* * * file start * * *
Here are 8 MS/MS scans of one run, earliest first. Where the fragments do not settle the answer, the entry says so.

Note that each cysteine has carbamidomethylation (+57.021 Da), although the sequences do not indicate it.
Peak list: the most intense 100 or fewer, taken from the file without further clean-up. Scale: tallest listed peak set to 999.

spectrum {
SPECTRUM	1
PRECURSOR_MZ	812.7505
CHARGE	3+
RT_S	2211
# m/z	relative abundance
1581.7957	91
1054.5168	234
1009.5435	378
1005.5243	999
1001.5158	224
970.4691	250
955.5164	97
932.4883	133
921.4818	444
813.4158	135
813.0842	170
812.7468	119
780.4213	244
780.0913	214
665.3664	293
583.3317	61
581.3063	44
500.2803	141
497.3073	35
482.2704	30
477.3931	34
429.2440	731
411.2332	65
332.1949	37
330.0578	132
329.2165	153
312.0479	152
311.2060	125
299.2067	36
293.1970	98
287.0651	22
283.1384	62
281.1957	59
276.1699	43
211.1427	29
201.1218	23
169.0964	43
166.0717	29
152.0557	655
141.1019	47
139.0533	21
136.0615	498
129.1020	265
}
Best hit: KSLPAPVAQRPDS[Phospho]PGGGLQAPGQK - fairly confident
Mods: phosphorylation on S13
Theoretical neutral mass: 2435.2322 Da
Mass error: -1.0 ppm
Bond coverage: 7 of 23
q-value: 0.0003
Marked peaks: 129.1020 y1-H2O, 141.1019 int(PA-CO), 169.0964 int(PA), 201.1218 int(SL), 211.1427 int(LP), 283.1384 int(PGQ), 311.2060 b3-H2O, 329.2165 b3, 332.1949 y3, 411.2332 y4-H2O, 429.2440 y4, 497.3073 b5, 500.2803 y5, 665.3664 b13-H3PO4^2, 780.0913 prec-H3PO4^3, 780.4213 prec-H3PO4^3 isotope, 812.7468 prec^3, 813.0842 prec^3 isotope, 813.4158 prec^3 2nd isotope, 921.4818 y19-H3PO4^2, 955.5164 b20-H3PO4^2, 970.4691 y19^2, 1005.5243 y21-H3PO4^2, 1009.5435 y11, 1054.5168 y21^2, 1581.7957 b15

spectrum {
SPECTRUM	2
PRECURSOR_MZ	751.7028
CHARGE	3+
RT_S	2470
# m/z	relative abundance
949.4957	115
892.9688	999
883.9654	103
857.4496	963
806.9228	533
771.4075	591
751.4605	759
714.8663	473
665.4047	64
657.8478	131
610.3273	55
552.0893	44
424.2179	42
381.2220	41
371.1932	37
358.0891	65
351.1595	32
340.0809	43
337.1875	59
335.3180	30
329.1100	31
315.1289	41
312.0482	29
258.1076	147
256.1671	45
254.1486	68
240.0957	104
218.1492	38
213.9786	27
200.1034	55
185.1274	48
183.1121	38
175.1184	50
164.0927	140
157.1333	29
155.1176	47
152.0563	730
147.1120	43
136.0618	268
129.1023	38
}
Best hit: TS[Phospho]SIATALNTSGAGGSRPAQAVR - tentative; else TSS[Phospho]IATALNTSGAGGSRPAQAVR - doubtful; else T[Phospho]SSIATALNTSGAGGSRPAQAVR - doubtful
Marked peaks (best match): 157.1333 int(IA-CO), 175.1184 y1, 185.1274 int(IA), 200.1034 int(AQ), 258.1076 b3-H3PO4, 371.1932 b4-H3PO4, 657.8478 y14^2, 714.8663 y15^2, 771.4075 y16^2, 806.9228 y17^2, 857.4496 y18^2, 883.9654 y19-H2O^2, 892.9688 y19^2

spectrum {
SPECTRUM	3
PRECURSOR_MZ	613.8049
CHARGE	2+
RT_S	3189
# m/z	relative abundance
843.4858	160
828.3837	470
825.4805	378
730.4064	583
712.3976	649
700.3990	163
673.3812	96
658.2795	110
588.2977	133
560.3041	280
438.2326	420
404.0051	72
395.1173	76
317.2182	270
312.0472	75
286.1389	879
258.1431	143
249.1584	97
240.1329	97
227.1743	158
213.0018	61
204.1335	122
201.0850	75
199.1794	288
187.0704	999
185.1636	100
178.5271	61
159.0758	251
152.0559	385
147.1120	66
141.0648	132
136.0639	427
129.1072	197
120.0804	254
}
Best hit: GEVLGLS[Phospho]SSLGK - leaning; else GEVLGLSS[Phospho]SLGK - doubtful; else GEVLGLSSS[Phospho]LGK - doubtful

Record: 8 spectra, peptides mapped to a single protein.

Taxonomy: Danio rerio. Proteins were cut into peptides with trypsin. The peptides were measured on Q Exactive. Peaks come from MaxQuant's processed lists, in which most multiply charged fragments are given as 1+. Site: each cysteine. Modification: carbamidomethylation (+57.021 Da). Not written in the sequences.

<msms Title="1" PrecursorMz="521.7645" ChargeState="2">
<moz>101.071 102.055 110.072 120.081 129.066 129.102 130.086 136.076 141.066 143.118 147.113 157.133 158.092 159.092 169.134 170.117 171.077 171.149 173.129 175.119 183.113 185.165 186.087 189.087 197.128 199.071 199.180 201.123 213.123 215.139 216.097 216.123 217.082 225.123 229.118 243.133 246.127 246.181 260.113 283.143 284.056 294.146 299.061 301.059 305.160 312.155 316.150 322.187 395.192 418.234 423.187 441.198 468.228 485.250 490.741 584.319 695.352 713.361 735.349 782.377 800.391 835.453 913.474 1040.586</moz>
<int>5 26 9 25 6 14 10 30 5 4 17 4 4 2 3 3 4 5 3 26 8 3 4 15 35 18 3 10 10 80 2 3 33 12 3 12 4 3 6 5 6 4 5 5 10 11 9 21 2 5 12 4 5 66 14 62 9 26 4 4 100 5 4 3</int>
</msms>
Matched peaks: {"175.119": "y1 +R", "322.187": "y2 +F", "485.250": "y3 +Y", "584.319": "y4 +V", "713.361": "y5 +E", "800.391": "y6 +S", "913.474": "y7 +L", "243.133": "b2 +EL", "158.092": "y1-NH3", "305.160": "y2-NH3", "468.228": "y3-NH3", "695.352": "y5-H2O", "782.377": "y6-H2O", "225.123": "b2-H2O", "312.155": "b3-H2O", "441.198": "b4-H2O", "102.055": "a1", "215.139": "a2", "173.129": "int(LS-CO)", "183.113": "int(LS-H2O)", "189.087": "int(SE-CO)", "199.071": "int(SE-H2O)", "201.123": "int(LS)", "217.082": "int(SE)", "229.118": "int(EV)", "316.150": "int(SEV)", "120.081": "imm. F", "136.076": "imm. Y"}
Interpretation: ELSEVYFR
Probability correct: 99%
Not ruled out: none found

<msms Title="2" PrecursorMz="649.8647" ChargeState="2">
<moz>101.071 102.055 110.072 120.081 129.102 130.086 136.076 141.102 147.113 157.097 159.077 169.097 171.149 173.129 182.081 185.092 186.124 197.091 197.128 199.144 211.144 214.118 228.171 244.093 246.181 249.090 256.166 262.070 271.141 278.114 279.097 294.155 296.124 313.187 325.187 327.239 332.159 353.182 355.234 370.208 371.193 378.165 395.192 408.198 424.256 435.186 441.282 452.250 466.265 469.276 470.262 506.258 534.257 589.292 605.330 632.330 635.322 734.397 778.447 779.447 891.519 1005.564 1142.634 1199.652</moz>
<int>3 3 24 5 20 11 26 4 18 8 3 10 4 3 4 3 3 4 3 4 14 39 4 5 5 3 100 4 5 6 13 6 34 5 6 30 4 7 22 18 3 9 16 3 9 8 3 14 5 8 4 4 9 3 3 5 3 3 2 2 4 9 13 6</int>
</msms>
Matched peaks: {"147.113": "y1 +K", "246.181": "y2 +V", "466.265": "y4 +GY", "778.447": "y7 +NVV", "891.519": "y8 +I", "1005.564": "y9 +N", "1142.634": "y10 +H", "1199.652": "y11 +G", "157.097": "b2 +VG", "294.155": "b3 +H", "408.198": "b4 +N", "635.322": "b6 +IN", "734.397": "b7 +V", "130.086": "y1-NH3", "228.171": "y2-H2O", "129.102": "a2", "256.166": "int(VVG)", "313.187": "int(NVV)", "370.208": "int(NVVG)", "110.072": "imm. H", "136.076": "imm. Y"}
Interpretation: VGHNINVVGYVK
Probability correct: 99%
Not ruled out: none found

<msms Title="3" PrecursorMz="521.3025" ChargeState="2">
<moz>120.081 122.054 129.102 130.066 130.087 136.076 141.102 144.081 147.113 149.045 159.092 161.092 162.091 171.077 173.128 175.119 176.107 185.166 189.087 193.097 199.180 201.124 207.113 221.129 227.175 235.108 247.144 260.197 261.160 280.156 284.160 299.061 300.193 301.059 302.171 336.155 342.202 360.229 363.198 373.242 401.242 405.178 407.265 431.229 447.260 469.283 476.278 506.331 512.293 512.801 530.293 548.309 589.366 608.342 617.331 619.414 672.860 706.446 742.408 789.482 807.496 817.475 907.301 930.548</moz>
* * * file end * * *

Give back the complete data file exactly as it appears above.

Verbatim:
Here are 8 MS/MS scans of one run, earliest first. Where the fragments do not settle the answer, the entry says so.

Note that each cysteine has carbamidomethylation (+57.021 Da), although the sequences do not indicate it.
Peak list: the most intense 100 or fewer, taken from the file without further clean-up. Scale: tallest listed peak set to 999.

spectrum {
SPECTRUM	1
PRECURSOR_MZ	812.7505
CHARGE	3+
RT_S	2211
# m/z	relative abundance
1581.7957	91
1054.5168	234
1009.5435	378
1005.5243	999
1001.5158	224
970.4691	250
955.5164	97
932.4883	133
921.4818	444
813.4158	135
813.0842	170
812.7468	119
780.4213	244
780.0913	214
665.3664	293
583.3317	61
581.3063	44
500.2803	141
497.3073	35
482.2704	30
477.3931	34
429.2440	731
411.2332	65
332.1949	37
330.0578	132
329.2165	153
312.0479	152
311.2060	125
299.2067	36
293.1970	98
287.0651	22
283.1384	62
281.1957	59
276.1699	43
211.1427	29
201.1218	23
169.0964	43
166.0717	29
152.0557	655
141.1019	47
139.0533	21
136.0615	498
129.1020	265
}
Best hit: KSLPAPVAQRPDS[Phospho]PGGGLQAPGQK - fairly confident
Mods: phosphorylation on S13
Theoretical neutral mass: 2435.2322 Da
Mass error: -1.0 ppm
Bond coverage: 7 of 23
q-value: 0.0003
Marked peaks: 129.1020 y1-H2O, 141.1019 int(PA-CO), 169.0964 int(PA), 201.1218 int(SL), 211.1427 int(LP), 283.1384 int(PGQ), 311.2060 b3-H2O, 329.2165 b3, 332.1949 y3, 411.2332 y4-H2O, 429.2440 y4, 497.3073 b5, 500.2803 y5, 665.3664 b13-H3PO4^2, 780.0913 prec-H3PO4^3, 780.4213 prec-H3PO4^3 isotope, 812.7468 prec^3, 813.0842 prec^3 isotope, 813.4158 prec^3 2nd isotope, 921.4818 y19-H3PO4^2, 955.5164 b20-H3PO4^2, 970.4691 y19^2, 1005.5243 y21-H3PO4^2, 1009.5435 y11, 1054.5168 y21^2, 1581.7957 b15

spectrum {
SPECTRUM	2
PRECURSOR_MZ	751.7028
CHARGE	3+
RT_S	2470
# m/z	relative abundance
949.4957	115
892.9688	999
883.9654	103
857.4496	963
806.9228	533
771.4075	591
751.4605	759
714.8663	473
665.4047	64
657.8478	131
610.3273	55
552.0893	44
424.2179	42
381.2220	41
371.1932	37
358.0891	65
351.1595	32
340.0809	43
337.1875	59
335.3180	30
329.1100	31
315.1289	41
312.0482	29
258.1076	147
256.1671	45
254.1486	68
240.0957	104
218.1492	38
213.9786	27
200.1034	55
185.1274	48
183.1121	38
175.1184	50
164.0927	140
157.1333	29
155.1176	47
152.0563	730
147.1120	43
136.0618	268
129.1023	38
}
Best hit: TS[Phospho]SIATALNTSGAGGSRPAQAVR - tentative; else TSS[Phospho]IATALNTSGAGGSRPAQAVR - doubtful; else T[Phospho]SSIATALNTSGAGGSRPAQAVR - doubtful
Marked peaks (best match): 157.1333 int(IA-CO), 175.1184 y1, 185.1274 int(IA), 200.1034 int(AQ), 258.1076 b3-H3PO4, 371.1932 b4-H3PO4, 657.8478 y14^2, 714.8663 y15^2, 771.4075 y16^2, 806.9228 y17^2, 857.4496 y18^2, 883.9654 y19-H2O^2, 892.9688 y19^2

spectrum {
SPECTRUM	3
PRECURSOR_MZ	613.8049
CHARGE	2+
RT_S	3189
# m/z	relative abundance
843.4858	160
828.3837	470
825.4805	378
730.4064	583
712.3976	649
700.3990	163
673.3812	96
658.2795	110
588.2977	133
560.3041	280
438.2326	420
404.0051	72
395.1173	76
317.2182	270
312.0472	75
286.1389	879
258.1431	143
249.1584	97
240.1329	97
227.1743	158
213.0018	61
204.1335	122
201.0850	75
199.1794	288
187.0704	999
185.1636	100
178.5271	61
159.0758	251
152.0559	385
147.1120	66
141.0648	132
136.0639	427
129.1072	197
120.0804	254
}
Best hit: GEVLGLS[Phospho]SSLGK - leaning; else GEVLGLSS[Phospho]SLGK - doubtful; else GEVLGLSSS[Phospho]LGK - doubtful

Record: 8 spectra, peptides mapped to a single protein.

Taxonomy: Danio rerio. Proteins were cut into peptides with trypsin. The peptides were measured on Q Exactive. Peaks come from MaxQuant's processed lists, in which most multiply charged fragments are given as 1+. Site: each cysteine. Modification: carbamidomethylation (+57.021 Da). Not written in the sequences.

<msms Title="1" PrecursorMz="521.7645" ChargeState="2">
<moz>101.071 102.055 110.072 120.081 129.066 129.102 130.086 136.076 141.066 143.118 147.113 157.133 158.092 159.092 169.134 170.117 171.077 171.149 173.129 175.119 183.113 185.165 186.087 189.087 197.128 199.071 199.180 201.123 213.123 215.139 216.097 216.123 217.082 225.123 229.118 243.133 246.127 246.181 260.113 283.143 284.056 294.146 299.061 301.059 305.160 312.155 316.150 322.187 395.192 418.234 423.187 441.198 468.228 485.250 490.741 584.319 695.352 713.361 735.349 782.377 800.391 835.453 913.474 1040.586</moz>
<int>5 26 9 25 6 14 10 30 5 4 17 4 4 2 3 3 4 5 3 26 8 3 4 15 35 18 3 10 10 80 2 3 33 12 3 12 4 3 6 5 6 4 5 5 10 11 9 21 2 5 12 4 5 66 14 62 9 26 4 4 100 5 4 3</int>
</msms>
Matched peaks: {"175.119": "y1 +R", "322.187": "y2 +F", "485.250": "y3 +Y", "584.319": "y4 +V", "713.361": "y5 +E", "800.391": "y6 +S", "913.474": "y7 +L", "243.133": "b2 +EL", "158.092": "y1-NH3", "305.160": "y2-NH3", "468.228": "y3-NH3", "695.352": "y5-H2O", "782.377": "y6-H2O", "225.123": "b2-H2O", "312.155": "b3-H2O", "441.198": "b4-H2O", "102.055": "a1", "215.139": "a2", "173.129": "int(LS-CO)", "183.113": "int(LS-H2O)", "189.087": "int(SE-CO)", "199.071": "int(SE-H2O)", "201.123": "int(LS)", "217.082": "int(SE)", "229.118": "int(EV)", "316.150": "int(SEV)", "120.081": "imm. F", "136.076": "imm. Y"}
Interpretation: ELSEVYFR
Probability correct: 99%
Not ruled out: none found

<msms Title="2" PrecursorMz="649.8647" ChargeState="2">
<moz>101.071 102.055 110.072 120.081 129.102 130.086 136.076 141.102 147.113 157.097 159.077 169.097 171.149 173.129 182.081 185.092 186.124 197.091 197.128 199.144 211.144 214.118 228.171 244.093 246.181 249.090 256.166 262.070 271.141 278.114 279.097 294.155 296.124 313.187 325.187 327.239 332.159 353.182 355.234 370.208 371.193 378.165 395.192 408.198 424.256 435.186 441.282 452.250 466.265 469.276 470.262 506.258 534.257 589.292 605.330 632.330 635.322 734.397 778.447 779.447 891.519 1005.564 1142.634 1199.652</moz>
<int>3 3 24 5 20 11 26 4 18 8 3 10 4 3 4 3 3 4 3 4 14 39 4 5 5 3 100 4 5 6 13 6 34 5 6 30 4 7 22 18 3 9 16 3 9 8 3 14 5 8 4 4 9 3 3 5 3 3 2 2 4 9 13 6</int>
</msms>
Matched peaks: {"147.113": "y1 +K", "246.181": "y2 +V", "466.265": "y4 +GY", "778.447": "y7 +NVV", "891.519": "y8 +I", "1005.564": "y9 +N", "1142.634": "y10 +H", "1199.652": "y11 +G", "157.097": "b2 +VG", "294.155": "b3 +H", "408.198": "b4 +N", "635.322": "b6 +IN", "734.397": "b7 +V", "130.086": "y1-NH3", "228.171": "y2-H2O", "129.102": "a2", "256.166": "int(VVG)", "313.187": "int(NVV)", "370.208": "int(NVVG)", "110.072": "imm. H", "136.076": "imm. Y"}
Interpretation: VGHNINVVGYVK
Probability correct: 99%
Not ruled out: none found

<msms Title="3" PrecursorMz="521.3025" ChargeState="2">
<moz>120.081 122.054 129.102 130.066 130.087 136.076 141.102 144.081 147.113 149.045 159.092 161.092 162.091 171.077 173.128 175.119 176.107 185.166 189.087 193.097 199.180 201.124 207.113 221.129 227.175 235.108 247.144 260.197 261.160 280.156 284.160 299.061 300.193 301.059 302.171 336.155 342.202 360.229 363.198 373.242 401.242 405.178 407.265 431.229 447.260 469.283 476.278 506.331 512.293 512.801 530.293 548.309 589.366 608.342 617.331 619.414 672.860 706.446 742.408 789.482 807.496 817.475 907.301 930.548</moz>